From Softness to Strength

From Softness to Strength

Cyril makes a clear distinction between earnest manliness and immaturity. He emphasizes that only those who have reached spiritual maturity and the measure of the age of the fullness of Christ are counted as truly manly. This maturity involves surpassing the mind of youth and embodying the virtues of wisdom, strength, and courage. The divine law, according to Cyril, recognizes and values this maturity, and it is reflected in the spiritual census and the book of the living.

“Some have fallen into carnal desires, letting go of all reins to passion, weak and unmanly, throwing their mind to the pleasures of licentiousness.”

Manliness in the Christian tradition embodies virtue, strength, and moral integrity. Throughout Worship and Adoration in Spirit and Truth, Cyril of Alexandria provides a discourse on the virtues of Christian manliness. These dispositions are discussed throughout a series of sixteen dialogues of patristic exegesis on the Old Testament centered on sin, redemption, courage, love of the brethren, purity, holy feasts, Temple, priesthood, and sacrifices. This essay delves into Cyril’s teachings on manliness across these dialogues, examining the dispositions that demonstrate true manhood, including strength, overcoming softness and effeminacy, and a hospitality that is resistant to the age. 

Cyril highlights the spiritual dangers of effeminacy, advocating for a life of courage and virtue. Effeminacy, marked by indulgence in pleasure and a lack of striving, leads to spiritual and moral decay. Conversely, courage, supported by divine strength, paves the way for true greatness and salvation. By embracing the virtues of strength, courage, and perseverance, Christian men can find excellence in Christ and live a life that is both honorable and pleasing to God.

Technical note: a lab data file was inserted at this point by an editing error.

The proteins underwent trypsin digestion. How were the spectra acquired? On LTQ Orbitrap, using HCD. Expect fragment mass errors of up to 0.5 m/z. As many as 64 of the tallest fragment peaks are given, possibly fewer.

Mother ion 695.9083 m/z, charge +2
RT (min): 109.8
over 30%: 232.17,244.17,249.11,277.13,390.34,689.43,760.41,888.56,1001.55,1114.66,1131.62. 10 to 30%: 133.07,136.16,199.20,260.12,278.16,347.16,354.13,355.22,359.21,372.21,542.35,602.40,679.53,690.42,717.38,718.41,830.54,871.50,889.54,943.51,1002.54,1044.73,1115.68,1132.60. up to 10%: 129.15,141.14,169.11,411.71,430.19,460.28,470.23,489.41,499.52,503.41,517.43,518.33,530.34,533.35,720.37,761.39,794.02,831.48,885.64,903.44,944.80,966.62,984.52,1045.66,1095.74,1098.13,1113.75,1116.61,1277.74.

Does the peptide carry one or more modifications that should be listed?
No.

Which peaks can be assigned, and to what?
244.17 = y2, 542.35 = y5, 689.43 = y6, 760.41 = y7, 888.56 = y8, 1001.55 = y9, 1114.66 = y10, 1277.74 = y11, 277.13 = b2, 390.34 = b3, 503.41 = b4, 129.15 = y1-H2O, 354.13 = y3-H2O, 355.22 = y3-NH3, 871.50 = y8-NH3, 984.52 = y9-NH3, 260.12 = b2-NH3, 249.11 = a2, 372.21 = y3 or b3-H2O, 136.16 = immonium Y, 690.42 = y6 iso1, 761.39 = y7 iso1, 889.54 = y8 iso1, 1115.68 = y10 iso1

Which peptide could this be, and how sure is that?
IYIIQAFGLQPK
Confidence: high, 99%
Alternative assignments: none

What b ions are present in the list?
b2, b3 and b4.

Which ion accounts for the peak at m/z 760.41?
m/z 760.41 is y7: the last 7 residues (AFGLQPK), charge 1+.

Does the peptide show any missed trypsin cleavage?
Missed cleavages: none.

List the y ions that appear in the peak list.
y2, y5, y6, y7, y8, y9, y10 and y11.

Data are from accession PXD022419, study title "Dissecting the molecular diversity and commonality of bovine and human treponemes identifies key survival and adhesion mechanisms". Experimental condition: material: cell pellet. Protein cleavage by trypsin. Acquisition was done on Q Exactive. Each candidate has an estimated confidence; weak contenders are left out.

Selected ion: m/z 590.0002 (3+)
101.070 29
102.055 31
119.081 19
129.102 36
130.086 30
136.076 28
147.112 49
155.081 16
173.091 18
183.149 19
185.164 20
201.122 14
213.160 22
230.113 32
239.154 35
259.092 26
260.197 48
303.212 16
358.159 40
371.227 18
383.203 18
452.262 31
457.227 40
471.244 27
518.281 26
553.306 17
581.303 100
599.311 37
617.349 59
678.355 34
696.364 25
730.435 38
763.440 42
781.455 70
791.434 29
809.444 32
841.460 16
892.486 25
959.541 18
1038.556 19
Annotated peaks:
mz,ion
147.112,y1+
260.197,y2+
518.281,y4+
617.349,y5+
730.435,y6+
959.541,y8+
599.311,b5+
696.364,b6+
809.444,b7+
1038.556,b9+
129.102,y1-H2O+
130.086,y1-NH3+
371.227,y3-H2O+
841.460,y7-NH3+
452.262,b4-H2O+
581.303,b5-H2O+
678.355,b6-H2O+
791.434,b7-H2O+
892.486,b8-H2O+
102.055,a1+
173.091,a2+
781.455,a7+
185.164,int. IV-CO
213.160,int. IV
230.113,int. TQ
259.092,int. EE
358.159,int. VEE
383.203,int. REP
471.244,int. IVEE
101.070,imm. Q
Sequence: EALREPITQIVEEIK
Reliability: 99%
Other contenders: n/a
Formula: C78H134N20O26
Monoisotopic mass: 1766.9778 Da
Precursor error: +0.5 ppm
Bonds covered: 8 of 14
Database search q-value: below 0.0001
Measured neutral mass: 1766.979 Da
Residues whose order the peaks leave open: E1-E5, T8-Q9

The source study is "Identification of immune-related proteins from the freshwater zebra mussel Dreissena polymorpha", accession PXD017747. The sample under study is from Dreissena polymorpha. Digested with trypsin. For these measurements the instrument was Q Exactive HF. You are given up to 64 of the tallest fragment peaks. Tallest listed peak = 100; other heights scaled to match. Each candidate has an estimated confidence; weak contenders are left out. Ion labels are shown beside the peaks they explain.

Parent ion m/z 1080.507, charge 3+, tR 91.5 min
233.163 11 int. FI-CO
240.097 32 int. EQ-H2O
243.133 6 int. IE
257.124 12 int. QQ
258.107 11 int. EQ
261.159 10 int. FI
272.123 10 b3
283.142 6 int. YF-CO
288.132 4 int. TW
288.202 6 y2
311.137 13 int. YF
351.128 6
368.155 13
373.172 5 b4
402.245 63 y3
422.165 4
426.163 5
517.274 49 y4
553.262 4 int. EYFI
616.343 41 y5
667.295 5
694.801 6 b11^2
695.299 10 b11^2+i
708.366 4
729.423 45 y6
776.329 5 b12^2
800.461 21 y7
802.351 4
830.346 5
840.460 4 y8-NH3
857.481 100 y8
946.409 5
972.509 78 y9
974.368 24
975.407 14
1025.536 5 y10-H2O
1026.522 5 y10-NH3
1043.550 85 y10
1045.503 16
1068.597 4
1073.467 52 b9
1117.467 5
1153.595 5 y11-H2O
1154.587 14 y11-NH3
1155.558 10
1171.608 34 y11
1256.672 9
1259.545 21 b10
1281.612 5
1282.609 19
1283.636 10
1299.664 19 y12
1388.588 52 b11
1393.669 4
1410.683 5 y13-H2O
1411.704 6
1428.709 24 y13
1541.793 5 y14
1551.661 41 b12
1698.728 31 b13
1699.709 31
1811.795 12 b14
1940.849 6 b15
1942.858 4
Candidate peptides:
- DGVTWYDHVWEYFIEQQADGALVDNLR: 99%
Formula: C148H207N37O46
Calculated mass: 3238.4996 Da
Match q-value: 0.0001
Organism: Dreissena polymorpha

The Call to Love Manliness and Virtue

Those called by God to righteousness must renounce vileness and live earnestly, hastening to live righteously. Cyril considers it dangerous and repulsive for a man to love vileness and sin instead of manliness and virtue. According to Cyril, effeminate weaknesses and unnatural pleasures corrupt the mind. Instead, through Christ, it is possible to be strengthened in good labor.

Cyril states, “It is indeed dangerous, as it seems, O Palladios, and I would say even most abominable, entering into all manner of absurdity, not to love manliness but rather mediocrity and error; being softened like those who indulge in strange pleasures, and who introduce effeminate weaknesses into their mind, to abandon the courage that leads to virtue.” He continues, “And yet, through Christ, it is very possible to be strengthened in anything praiseworthy, and in addition to this, he, the most holy Paul, exhorts us, saying: ‘Finally, be strong in the Lord, and in the strength of His might.’”

Strength in Christ and Overcoming Passions

Manly strength in Christ is essential for combating youthful passions and fortifying the mind against them. Cyril acknowledges that achieving excellence in matters of virtue requires effort and toil. The biblical admonition, “A man in toil labors for himself, and drives his own destruction,” underscores the necessity of enduring hardship to attain spiritual maturity and manliness. He recognizes the importance of bravery and perseverance in the face of challenges, drawing from the example of David, who declared, “The Lord is my light and my salvation; whom shall I fear?”

Cyril argues, “For we will find strength in Christ; however, I do not believe that anyone could achieve mastery over passions without effort and succeed in strengthening their own mind for this purpose.” He further emphasizes, “Therefore, it is a thing both transparent and easily understood, and while it is not easily captured by those who are idle, it is readily attainable by those who value hard work. It is written, ‘A man labors in his toils for himself, and brings about his own destruction.’ To think that one can achieve the most excellent things with little effort is, I believe, ignorant and foolish. Or is it not the most valuable of all things for us to preserve our soul and to strive for our own life?”